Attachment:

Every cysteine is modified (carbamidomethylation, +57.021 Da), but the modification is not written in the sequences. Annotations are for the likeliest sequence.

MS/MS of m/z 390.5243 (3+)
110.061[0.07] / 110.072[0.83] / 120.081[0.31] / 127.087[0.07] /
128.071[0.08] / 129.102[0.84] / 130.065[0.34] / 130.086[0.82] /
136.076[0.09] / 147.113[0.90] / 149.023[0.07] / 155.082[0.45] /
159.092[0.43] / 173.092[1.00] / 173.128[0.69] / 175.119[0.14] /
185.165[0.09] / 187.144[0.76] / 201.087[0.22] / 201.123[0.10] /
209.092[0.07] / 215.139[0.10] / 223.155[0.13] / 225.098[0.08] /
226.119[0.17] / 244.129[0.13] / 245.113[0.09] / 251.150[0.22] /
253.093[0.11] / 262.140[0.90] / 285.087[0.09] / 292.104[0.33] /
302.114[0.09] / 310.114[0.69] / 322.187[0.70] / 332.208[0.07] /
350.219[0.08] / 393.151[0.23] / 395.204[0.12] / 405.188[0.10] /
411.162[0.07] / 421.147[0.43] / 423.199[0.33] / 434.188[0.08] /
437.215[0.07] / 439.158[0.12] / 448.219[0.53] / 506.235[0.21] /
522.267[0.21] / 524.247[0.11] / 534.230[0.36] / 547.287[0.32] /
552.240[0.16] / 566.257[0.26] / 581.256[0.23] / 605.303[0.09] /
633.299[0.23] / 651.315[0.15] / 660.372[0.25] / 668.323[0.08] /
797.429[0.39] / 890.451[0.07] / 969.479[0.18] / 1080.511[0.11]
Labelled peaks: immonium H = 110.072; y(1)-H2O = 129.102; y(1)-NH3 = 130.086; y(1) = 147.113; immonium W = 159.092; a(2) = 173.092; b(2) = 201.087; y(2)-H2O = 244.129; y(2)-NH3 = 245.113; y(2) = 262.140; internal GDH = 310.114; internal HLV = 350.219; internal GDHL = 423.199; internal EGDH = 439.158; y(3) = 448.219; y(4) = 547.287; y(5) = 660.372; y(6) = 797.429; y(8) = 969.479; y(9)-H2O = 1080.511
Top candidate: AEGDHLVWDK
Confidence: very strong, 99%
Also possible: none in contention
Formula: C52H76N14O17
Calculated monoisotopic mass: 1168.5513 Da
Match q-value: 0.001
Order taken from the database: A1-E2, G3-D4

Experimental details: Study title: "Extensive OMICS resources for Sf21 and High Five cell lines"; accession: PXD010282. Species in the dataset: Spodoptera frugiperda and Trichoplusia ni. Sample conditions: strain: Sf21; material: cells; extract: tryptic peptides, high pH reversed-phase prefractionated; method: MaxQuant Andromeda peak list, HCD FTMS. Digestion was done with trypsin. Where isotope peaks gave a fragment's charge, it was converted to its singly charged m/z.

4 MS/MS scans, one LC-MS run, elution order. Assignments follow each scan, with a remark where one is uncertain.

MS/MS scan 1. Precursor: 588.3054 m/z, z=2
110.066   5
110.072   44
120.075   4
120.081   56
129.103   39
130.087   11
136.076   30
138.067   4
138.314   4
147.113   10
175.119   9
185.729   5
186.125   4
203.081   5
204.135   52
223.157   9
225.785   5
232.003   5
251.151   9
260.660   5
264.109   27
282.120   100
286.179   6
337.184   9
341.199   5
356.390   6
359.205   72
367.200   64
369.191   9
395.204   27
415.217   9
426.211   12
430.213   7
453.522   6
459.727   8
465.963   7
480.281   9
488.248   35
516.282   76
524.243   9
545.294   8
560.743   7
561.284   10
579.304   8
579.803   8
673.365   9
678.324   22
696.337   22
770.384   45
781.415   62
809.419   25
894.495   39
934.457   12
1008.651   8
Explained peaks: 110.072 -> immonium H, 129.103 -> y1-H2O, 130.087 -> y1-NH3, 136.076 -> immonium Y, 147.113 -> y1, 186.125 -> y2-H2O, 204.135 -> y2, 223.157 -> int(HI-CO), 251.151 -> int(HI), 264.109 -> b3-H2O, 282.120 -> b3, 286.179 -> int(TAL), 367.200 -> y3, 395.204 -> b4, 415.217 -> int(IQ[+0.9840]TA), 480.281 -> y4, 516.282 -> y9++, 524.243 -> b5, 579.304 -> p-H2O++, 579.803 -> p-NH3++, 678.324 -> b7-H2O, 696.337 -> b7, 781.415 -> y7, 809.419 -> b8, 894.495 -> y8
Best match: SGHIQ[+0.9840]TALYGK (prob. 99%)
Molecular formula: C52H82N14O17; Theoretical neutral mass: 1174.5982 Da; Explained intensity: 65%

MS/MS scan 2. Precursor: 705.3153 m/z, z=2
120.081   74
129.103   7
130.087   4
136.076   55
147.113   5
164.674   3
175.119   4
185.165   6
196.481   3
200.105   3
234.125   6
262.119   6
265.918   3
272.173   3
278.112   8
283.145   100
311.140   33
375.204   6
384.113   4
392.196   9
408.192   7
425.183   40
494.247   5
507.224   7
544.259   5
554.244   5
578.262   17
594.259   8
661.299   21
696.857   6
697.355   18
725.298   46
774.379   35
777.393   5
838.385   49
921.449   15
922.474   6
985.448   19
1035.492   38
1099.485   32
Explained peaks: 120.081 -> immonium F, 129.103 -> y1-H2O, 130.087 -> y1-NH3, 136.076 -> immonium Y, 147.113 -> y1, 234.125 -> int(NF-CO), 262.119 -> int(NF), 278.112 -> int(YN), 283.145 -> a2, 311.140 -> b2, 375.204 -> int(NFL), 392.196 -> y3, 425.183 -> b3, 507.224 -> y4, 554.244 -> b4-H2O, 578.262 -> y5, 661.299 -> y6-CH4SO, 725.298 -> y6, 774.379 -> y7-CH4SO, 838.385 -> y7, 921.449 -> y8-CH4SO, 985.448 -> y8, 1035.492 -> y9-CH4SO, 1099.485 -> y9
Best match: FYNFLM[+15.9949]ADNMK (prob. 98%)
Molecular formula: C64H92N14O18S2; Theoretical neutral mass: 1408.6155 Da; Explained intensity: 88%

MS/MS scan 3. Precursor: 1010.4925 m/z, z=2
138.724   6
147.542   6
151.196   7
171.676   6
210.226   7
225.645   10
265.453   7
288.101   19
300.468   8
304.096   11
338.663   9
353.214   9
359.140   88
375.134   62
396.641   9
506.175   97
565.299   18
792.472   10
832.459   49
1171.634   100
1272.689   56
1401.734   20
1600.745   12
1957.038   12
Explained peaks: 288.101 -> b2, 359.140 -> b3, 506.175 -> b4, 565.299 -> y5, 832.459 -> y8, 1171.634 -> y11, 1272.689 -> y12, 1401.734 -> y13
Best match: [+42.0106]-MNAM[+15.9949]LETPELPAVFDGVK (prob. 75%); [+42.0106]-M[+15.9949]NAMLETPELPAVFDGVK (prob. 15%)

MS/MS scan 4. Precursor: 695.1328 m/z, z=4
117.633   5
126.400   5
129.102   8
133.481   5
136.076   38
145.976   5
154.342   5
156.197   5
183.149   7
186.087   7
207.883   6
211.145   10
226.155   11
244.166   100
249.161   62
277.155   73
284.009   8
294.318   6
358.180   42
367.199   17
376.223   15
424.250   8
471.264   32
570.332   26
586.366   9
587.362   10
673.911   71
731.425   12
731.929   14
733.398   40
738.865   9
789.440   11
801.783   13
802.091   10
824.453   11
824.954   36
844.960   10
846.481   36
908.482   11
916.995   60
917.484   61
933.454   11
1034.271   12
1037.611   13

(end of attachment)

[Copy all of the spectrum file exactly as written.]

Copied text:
Every cysteine is modified (carbamidomethylation, +57.021 Da), but the modification is not written in the sequences. Annotations are for the likeliest sequence.

MS/MS of m/z 390.5243 (3+)
110.061[0.07] / 110.072[0.83] / 120.081[0.31] / 127.087[0.07] /
128.071[0.08] / 129.102[0.84] / 130.065[0.34] / 130.086[0.82] /
136.076[0.09] / 147.113[0.90] / 149.023[0.07] / 155.082[0.45] /
159.092[0.43] / 173.092[1.00] / 173.128[0.69] / 175.119[0.14] /
185.165[0.09] / 187.144[0.76] / 201.087[0.22] / 201.123[0.10] /
209.092[0.07] / 215.139[0.10] / 223.155[0.13] / 225.098[0.08] /
226.119[0.17] / 244.129[0.13] / 245.113[0.09] / 251.150[0.22] /
253.093[0.11] / 262.140[0.90] / 285.087[0.09] / 292.104[0.33] /
302.114[0.09] / 310.114[0.69] / 322.187[0.70] / 332.208[0.07] /
350.219[0.08] / 393.151[0.23] / 395.204[0.12] / 405.188[0.10] /
411.162[0.07] / 421.147[0.43] / 423.199[0.33] / 434.188[0.08] /
437.215[0.07] / 439.158[0.12] / 448.219[0.53] / 506.235[0.21] /
522.267[0.21] / 524.247[0.11] / 534.230[0.36] / 547.287[0.32] /
552.240[0.16] / 566.257[0.26] / 581.256[0.23] / 605.303[0.09] /
633.299[0.23] / 651.315[0.15] / 660.372[0.25] / 668.323[0.08] /
797.429[0.39] / 890.451[0.07] / 969.479[0.18] / 1080.511[0.11]
Labelled peaks: immonium H = 110.072; y(1)-H2O = 129.102; y(1)-NH3 = 130.086; y(1) = 147.113; immonium W = 159.092; a(2) = 173.092; b(2) = 201.087; y(2)-H2O = 244.129; y(2)-NH3 = 245.113; y(2) = 262.140; internal GDH = 310.114; internal HLV = 350.219; internal GDHL = 423.199; internal EGDH = 439.158; y(3) = 448.219; y(4) = 547.287; y(5) = 660.372; y(6) = 797.429; y(8) = 969.479; y(9)-H2O = 1080.511
Top candidate: AEGDHLVWDK
Confidence: very strong, 99%
Also possible: none in contention
Formula: C52H76N14O17
Calculated monoisotopic mass: 1168.5513 Da
Match q-value: 0.001
Order taken from the database: A1-E2, G3-D4

Experimental details: Study title: "Extensive OMICS resources for Sf21 and High Five cell lines"; accession: PXD010282. Species in the dataset: Spodoptera frugiperda and Trichoplusia ni. Sample conditions: strain: Sf21; material: cells; extract: tryptic peptides, high pH reversed-phase prefractionated; method: MaxQuant Andromeda peak list, HCD FTMS. Digestion was done with trypsin. Where isotope peaks gave a fragment's charge, it was converted to its singly charged m/z.

4 MS/MS scans, one LC-MS run, elution order. Assignments follow each scan, with a remark where one is uncertain.

MS/MS scan 1. Precursor: 588.3054 m/z, z=2
110.066   5
110.072   44
120.075   4
120.081   56
129.103   39
130.087   11
136.076   30
138.067   4
138.314   4
147.113   10
175.119   9
185.729   5
186.125   4
203.081   5
204.135   52
223.157   9
225.785   5
232.003   5
251.151   9
260.660   5
264.109   27
282.120   100
286.179   6
337.184   9
341.199   5
356.390   6
359.205   72
367.200   64
369.191   9
395.204   27
415.217   9
426.211   12
430.213   7
453.522   6
459.727   8
465.963   7
480.281   9
488.248   35
516.282   76
524.243   9
545.294   8
560.743   7
561.284   10
579.304   8
579.803   8
673.365   9
678.324   22
696.337   22
770.384   45
781.415   62
809.419   25
894.495   39
934.457   12
1008.651   8
Explained peaks: 110.072 -> immonium H, 129.103 -> y1-H2O, 130.087 -> y1-NH3, 136.076 -> immonium Y, 147.113 -> y1, 186.125 -> y2-H2O, 204.135 -> y2, 223.157 -> int(HI-CO), 251.151 -> int(HI), 264.109 -> b3-H2O, 282.120 -> b3, 286.179 -> int(TAL), 367.200 -> y3, 395.204 -> b4, 415.217 -> int(IQ[+0.9840]TA), 480.281 -> y4, 516.282 -> y9++, 524.243 -> b5, 579.304 -> p-H2O++, 579.803 -> p-NH3++, 678.324 -> b7-H2O, 696.337 -> b7, 781.415 -> y7, 809.419 -> b8, 894.495 -> y8
Best match: SGHIQ[+0.9840]TALYGK (prob. 99%)
Molecular formula: C52H82N14O17; Theoretical neutral mass: 1174.5982 Da; Explained intensity: 65%

MS/MS scan 2. Precursor: 705.3153 m/z, z=2
120.081   74
129.103   7
130.087   4
136.076   55
147.113   5
164.674   3
175.119   4
185.165   6
196.481   3
200.105   3
234.125   6
262.119   6
265.918   3
272.173   3
278.112   8
283.145   100
311.140   33
375.204   6
384.113   4
392.196   9
408.192   7
425.183   40
494.247   5
507.224   7
544.259   5
554.244   5
578.262   17
594.259   8
661.299   21
696.857   6
697.355   18
725.298   46
774.379   35
777.393   5
838.385   49
921.449   15
922.474   6
985.448   19
1035.492   38
1099.485   32
Explained peaks: 120.081 -> immonium F, 129.103 -> y1-H2O, 130.087 -> y1-NH3, 136.076 -> immonium Y, 147.113 -> y1, 234.125 -> int(NF-CO), 262.119 -> int(NF), 278.112 -> int(YN), 283.145 -> a2, 311.140 -> b2, 375.204 -> int(NFL), 392.196 -> y3, 425.183 -> b3, 507.224 -> y4, 554.244 -> b4-H2O, 578.262 -> y5, 661.299 -> y6-CH4SO, 725.298 -> y6, 774.379 -> y7-CH4SO, 838.385 -> y7, 921.449 -> y8-CH4SO, 985.448 -> y8, 1035.492 -> y9-CH4SO, 1099.485 -> y9
Best match: FYNFLM[+15.9949]ADNMK (prob. 98%)
Molecular formula: C64H92N14O18S2; Theoretical neutral mass: 1408.6155 Da; Explained intensity: 88%

MS/MS scan 3. Precursor: 1010.4925 m/z, z=2
138.724   6
147.542   6
151.196   7
171.676   6
210.226   7
225.645   10
265.453   7
288.101   19
300.468   8
304.096   11
338.663   9
353.214   9
359.140   88
375.134   62
396.641   9
506.175   97
565.299   18
792.472   10
832.459   49
1171.634   100
1272.689   56
1401.734   20
1600.745   12
1957.038   12
Explained peaks: 288.101 -> b2, 359.140 -> b3, 506.175 -> b4, 565.299 -> y5, 832.459 -> y8, 1171.634 -> y11, 1272.689 -> y12, 1401.734 -> y13
Best match: [+42.0106]-MNAM[+15.9949]LETPELPAVFDGVK (prob. 75%); [+42.0106]-M[+15.9949]NAMLETPELPAVFDGVK (prob. 15%)

MS/MS scan 4. Precursor: 695.1328 m/z, z=4
117.633   5
126.400   5
129.102   8
133.481   5
136.076   38
145.976   5
154.342   5
156.197   5
183.149   7
186.087   7
207.883   6
211.145   10
226.155   11
244.166   100
249.161   62
277.155   73
284.009   8
294.318   6
358.180   42
367.199   17
376.223   15
424.250   8
471.264   32
570.332   26
586.366   9
587.362   10
673.911   71
731.425   12
731.929   14
733.398   40
738.865   9
789.440   11
801.783   13
802.091   10
824.453   11
824.954   36
844.960   10
846.481   36
908.482   11
916.995   60
917.484   61
933.454   11
1034.271   12
1037.611   13